With just weeks until the new data protection regulations come into force, if you haven’t got your process in place you will need to get your skates on! On May the 25th the way we protect and use data is changing, our current data protection act was written in 1998 and really doesn’t cover how we use and store data in today’s environment. To put that in prospective, in 1998 France won the world cup, smartphones didn’t exist and neither did cloud technology. Data protection rules apply to all information held electronically or in paper files that can identify a European individual, it relates to processing of personal data, which means collecting, using, disclosing, retaining and disposing of information.
We catch up with local GDPR expert, Daniel Reeves, Managing Director of The Bicester Computer Clinic who has been running free GDPR workshops over the last few weeks to help people understand the importance of these data changes and what you need to do to be compliant.
Daniel Reeves comments, “Some of the information out there about GDPR can make it feel and seem very scary, but it is a glass half full situation not half empty as every company needs to do it and it means that your own personal data is going to be safe and not misused. At TCCB we have broken down the very large GDPR document into 12 points of interest to help companies to become compliant.
Most companies don’t realise the amount of data they hold and in some cases are not aware of who has access to that data. Along the GDPR journey you will gain this information and get a better understanding of how to make sure it is protected.
To start your GDPR journey you should be looking for an IT professional that can assist and guide you. Most competent IT companies have already built a team of professionals that include an HR expert for policies and procedures as well as a legal professional to instruct on the legal measures that are required. Working with these three professionals from different industries, you will cover each basis and your GDPR journey will be considerably easier than doing it alone.
Awareness-You should make sure that decision-makers and key people in your organisation are aware that the law is changing to the GDPR. They need to appreciate the impact this is likely to have.
Information you hold– You should document what personal data you hold, where it came from and who you share it with. You may need to organise an information audit.
Communicating privacy information– You should review your current privacy notices and put a plan in place for making any necessary changes in time for GDPR implementation.
Individuals’ rights– You should check your procedures to ensure they cover all the rights individuals have, including how you would delete personal data or provide data electronically and in a commonly used format.
Subject access requests– You should update your procedures and plan how you will handle requests within the new timescales and provide any additional information.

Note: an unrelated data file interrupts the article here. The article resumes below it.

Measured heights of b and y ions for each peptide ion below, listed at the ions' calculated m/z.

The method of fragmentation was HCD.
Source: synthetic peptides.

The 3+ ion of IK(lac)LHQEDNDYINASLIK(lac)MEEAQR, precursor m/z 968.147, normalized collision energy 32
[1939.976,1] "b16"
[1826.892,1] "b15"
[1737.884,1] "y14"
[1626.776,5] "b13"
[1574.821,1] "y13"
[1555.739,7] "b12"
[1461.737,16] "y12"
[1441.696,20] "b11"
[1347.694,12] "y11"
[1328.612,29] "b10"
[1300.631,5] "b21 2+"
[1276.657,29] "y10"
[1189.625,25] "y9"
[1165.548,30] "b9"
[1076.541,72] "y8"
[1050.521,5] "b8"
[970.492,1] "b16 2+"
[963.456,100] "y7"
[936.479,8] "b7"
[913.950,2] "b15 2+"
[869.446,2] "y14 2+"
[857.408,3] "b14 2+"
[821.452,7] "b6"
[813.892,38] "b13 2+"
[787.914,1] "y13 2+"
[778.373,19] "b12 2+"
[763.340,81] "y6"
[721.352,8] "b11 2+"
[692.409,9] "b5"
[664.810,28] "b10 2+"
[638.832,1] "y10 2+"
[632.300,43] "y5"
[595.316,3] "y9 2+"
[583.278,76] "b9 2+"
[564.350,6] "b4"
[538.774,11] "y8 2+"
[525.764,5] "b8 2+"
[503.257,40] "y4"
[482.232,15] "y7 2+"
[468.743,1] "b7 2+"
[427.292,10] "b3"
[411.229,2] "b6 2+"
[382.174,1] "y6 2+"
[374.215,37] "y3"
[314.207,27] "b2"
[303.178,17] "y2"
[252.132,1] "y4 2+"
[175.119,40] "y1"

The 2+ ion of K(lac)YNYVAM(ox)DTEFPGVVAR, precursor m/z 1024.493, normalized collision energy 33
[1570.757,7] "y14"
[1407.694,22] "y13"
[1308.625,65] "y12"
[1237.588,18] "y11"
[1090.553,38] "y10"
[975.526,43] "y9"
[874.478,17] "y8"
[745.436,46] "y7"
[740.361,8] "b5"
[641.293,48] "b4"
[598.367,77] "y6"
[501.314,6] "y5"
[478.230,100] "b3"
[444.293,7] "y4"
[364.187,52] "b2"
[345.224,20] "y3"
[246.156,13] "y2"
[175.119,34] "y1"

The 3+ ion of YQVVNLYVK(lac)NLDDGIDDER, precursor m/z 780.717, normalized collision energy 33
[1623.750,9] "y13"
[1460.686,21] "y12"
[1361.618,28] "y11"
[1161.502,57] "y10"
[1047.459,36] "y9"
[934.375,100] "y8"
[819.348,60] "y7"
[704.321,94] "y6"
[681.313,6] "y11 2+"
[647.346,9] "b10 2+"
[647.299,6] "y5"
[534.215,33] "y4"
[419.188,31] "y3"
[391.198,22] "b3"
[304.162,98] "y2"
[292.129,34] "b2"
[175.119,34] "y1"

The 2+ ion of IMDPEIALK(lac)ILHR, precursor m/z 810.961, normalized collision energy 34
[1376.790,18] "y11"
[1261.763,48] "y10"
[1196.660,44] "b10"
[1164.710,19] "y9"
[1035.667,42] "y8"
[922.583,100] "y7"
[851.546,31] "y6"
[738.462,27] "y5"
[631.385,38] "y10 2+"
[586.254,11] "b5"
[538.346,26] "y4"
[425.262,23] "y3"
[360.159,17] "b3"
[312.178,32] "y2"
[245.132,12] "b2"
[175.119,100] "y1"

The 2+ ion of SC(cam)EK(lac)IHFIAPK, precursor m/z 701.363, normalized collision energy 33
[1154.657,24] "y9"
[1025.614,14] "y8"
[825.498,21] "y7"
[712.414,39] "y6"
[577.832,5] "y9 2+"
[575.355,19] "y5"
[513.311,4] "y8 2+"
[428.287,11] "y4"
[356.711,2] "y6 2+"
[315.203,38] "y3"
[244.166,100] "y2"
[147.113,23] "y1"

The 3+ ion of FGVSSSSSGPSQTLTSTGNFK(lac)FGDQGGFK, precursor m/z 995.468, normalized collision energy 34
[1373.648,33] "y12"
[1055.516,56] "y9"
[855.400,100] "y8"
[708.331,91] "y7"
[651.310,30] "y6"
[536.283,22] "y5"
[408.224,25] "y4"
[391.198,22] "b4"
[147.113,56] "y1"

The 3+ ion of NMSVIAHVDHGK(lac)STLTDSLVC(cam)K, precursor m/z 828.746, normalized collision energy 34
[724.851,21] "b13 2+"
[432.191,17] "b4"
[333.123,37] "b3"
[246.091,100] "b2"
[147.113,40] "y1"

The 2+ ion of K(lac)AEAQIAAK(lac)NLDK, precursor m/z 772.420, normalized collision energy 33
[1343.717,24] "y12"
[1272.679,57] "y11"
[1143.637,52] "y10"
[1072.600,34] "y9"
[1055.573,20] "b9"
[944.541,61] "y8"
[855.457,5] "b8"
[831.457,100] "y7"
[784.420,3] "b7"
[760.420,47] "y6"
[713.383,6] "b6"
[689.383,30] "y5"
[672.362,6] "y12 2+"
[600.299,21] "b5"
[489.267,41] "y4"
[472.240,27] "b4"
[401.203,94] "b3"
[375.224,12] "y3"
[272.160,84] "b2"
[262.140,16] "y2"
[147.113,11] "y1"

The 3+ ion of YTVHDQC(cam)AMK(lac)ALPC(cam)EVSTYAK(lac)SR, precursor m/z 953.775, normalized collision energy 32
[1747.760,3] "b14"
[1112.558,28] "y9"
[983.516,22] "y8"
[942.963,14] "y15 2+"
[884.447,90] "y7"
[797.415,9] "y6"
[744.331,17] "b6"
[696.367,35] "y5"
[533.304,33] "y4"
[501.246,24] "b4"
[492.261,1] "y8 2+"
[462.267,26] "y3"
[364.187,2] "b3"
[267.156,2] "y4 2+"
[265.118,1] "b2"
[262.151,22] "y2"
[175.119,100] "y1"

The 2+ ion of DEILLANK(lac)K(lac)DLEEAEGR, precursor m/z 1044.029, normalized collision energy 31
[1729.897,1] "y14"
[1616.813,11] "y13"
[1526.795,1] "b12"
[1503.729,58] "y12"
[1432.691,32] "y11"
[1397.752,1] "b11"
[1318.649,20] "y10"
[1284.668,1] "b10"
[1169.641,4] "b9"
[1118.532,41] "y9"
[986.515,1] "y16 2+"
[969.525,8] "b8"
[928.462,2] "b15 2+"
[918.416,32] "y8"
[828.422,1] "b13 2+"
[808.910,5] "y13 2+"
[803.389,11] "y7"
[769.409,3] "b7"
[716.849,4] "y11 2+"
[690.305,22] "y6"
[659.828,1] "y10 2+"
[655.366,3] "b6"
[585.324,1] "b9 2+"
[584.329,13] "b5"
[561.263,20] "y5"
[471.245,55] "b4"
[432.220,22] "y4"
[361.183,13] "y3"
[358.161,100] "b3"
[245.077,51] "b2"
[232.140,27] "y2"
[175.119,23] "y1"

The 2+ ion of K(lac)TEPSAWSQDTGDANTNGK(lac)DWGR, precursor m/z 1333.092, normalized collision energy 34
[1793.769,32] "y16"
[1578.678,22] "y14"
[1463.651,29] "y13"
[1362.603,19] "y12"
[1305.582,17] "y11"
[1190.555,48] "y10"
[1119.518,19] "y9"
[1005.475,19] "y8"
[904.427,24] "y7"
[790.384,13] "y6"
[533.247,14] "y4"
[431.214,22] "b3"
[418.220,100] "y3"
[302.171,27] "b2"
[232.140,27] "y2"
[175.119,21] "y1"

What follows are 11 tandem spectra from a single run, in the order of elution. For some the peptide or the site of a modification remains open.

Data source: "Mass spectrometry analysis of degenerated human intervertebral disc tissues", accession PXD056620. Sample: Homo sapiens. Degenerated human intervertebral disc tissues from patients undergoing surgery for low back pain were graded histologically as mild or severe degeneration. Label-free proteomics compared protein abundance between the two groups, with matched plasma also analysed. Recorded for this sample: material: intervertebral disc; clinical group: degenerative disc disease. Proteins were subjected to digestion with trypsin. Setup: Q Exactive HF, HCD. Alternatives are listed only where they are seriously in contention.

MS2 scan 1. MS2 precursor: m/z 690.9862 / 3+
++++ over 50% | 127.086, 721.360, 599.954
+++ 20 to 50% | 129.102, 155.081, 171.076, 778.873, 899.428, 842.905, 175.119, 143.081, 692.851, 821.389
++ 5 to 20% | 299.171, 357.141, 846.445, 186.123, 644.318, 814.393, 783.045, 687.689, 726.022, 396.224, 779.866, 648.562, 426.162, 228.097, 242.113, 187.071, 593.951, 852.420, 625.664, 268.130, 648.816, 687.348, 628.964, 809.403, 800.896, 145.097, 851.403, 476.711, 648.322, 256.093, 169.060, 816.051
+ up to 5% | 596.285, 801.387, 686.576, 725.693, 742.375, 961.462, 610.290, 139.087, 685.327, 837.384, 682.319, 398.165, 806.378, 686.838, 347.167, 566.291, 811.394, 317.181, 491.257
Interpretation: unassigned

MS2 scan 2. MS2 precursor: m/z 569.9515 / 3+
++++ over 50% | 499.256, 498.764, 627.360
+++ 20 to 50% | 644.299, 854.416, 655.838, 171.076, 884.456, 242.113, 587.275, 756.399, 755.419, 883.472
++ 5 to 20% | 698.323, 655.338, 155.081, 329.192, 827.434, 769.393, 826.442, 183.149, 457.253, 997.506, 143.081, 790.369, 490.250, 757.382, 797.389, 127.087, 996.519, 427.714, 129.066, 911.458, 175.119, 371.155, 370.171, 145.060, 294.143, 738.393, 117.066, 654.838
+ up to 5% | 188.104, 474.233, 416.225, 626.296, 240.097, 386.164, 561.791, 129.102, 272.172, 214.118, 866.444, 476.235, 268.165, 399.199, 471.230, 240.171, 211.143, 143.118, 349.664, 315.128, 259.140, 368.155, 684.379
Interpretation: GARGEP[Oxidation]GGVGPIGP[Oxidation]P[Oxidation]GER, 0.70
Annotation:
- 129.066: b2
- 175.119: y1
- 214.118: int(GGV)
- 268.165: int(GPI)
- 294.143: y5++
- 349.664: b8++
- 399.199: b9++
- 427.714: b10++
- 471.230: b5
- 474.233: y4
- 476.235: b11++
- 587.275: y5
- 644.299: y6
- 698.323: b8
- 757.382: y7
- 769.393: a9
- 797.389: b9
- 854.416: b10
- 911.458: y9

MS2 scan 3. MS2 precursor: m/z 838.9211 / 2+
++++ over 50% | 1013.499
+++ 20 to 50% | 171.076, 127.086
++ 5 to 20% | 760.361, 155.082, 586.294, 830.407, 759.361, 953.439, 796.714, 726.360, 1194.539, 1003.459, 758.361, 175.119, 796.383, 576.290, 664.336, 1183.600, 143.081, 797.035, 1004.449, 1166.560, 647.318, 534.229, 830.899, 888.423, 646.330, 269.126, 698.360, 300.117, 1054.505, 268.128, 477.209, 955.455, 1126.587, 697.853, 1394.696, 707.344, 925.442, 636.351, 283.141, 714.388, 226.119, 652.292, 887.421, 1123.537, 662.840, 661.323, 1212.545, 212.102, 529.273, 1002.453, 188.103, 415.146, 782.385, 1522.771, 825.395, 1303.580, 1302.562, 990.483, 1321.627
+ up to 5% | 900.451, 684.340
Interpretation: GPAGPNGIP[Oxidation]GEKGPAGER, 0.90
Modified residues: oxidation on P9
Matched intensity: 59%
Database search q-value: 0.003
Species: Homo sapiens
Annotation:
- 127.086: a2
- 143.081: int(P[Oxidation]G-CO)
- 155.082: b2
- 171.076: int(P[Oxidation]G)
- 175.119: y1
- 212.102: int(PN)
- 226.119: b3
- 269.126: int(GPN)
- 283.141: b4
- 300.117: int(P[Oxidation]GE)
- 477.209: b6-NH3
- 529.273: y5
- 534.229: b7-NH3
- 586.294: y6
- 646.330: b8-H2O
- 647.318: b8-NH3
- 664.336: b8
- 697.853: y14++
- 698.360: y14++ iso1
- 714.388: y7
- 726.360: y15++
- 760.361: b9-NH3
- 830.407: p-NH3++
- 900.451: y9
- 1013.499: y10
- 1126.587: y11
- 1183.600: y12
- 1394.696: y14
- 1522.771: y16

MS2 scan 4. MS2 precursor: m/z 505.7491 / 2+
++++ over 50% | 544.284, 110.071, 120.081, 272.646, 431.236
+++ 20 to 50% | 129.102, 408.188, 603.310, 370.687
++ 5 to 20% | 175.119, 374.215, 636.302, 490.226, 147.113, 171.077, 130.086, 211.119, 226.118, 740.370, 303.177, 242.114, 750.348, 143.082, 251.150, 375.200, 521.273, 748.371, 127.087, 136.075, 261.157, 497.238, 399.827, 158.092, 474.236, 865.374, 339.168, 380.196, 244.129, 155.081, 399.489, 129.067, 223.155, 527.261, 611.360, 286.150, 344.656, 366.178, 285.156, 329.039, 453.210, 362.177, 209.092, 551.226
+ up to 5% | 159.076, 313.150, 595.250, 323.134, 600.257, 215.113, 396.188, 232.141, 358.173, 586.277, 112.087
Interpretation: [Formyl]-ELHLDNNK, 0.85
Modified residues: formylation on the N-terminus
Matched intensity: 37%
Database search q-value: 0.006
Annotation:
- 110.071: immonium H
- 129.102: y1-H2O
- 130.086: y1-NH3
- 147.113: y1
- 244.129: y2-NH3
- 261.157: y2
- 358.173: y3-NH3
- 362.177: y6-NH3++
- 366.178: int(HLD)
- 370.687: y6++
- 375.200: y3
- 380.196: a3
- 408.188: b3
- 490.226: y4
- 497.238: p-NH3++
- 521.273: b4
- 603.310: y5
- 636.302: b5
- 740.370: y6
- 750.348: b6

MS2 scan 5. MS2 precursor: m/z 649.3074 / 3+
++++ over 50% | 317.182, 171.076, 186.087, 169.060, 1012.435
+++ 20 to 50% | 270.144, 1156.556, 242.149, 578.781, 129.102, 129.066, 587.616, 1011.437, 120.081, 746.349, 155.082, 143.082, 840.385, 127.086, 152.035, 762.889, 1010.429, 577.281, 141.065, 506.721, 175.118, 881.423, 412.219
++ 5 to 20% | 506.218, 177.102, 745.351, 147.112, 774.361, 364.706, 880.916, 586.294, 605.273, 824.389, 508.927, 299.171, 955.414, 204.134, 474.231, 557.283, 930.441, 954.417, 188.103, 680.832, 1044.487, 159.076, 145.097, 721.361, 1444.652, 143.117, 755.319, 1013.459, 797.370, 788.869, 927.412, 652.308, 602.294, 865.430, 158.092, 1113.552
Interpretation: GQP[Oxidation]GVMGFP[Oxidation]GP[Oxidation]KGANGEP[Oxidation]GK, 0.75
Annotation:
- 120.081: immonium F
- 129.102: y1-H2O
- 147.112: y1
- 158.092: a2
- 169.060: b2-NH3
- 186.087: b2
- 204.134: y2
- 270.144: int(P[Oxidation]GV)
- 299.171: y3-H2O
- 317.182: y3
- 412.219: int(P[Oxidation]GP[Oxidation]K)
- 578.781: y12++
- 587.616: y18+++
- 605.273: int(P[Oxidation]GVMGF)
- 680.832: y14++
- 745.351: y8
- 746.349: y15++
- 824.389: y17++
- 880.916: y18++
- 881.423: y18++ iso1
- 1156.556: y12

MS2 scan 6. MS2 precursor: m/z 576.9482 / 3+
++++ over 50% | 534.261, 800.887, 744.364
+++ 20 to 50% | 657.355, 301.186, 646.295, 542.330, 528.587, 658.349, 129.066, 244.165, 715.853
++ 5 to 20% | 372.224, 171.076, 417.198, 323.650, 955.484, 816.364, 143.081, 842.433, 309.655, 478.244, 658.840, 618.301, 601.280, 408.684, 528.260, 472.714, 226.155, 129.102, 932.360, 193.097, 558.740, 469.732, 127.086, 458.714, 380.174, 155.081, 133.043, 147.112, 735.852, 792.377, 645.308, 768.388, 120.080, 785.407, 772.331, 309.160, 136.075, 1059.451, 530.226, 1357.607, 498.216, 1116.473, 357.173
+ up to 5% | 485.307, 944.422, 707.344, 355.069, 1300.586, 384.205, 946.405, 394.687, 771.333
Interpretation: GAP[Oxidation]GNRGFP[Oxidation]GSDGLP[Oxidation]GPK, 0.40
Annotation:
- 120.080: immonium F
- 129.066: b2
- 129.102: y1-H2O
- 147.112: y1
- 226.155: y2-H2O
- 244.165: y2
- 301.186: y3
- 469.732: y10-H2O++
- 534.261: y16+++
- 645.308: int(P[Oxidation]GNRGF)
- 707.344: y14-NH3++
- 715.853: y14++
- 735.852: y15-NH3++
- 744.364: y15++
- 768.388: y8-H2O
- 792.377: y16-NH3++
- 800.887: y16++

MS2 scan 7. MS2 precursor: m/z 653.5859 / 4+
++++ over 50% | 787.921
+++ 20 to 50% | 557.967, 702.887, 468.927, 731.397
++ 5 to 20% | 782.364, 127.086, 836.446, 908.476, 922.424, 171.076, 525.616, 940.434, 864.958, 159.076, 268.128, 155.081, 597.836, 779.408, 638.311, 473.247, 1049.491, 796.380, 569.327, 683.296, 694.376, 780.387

Lawful basis for processing personal data– You should identify the lawful basis for your processing activity in the GDPR, document it and update your privacy notice to explain it.
Consent– You should review how you seek, record and manage consent and whether you need to make any changes. Refresh existing consents now if they don’t meet the GDPR standard.
Children-You should start thinking now about whether you need to put systems in place to verify individuals’ ages and to obtain parental or guardian consent for any data processing activity.
Data breaches-You should make sure you have the right procedures in place to detect, report and investigate a personal data breach.
Data Protection by Design and Data Protection Impact Assessments-You should familiarise yourself now with the ICO’s code of practice on Privacy Impact Assessments as well as the latest guidance from the Article 29 Working Party and work out hand when to implement them in your organisation.
Data Protection Officers– You should designate someone to take responsibility for data protection compliance and assess where this role will sit within your organisation’s structure and governance arrangements. You should consider whether you are required to formally designate Data Protection Officer.
International- If your organisation operates in more than one EU member state (ie you carry out cross-border processing), you should determine your lead data protection supervisory authority. Article 29 Working Party guidelines will help you do this.
Last and by no means least, one of the elements of the GDPR relates to the length of time we keep the information we hold, and not keeping it for any longer than necessary. This may mean, like it did for us, that you have a large amount of old paperwork to be disposed of.
Old files must be disposed of in a secure and confidential way and physical shredding is the most reliable way to do this for paper files and digital media. Remember anything that has so much as a name or email address is classed as confidential data, so think about where you put that email you printed out, or that extra invoice with a client’s name and address on it!
If you need a shredder, we can arrange for you to have a secure shredding console in your office, which is collected every 4 weeks.
Please contact [email protected] for more details.
For further information on GDPR you can also refer to the official GDPR portal –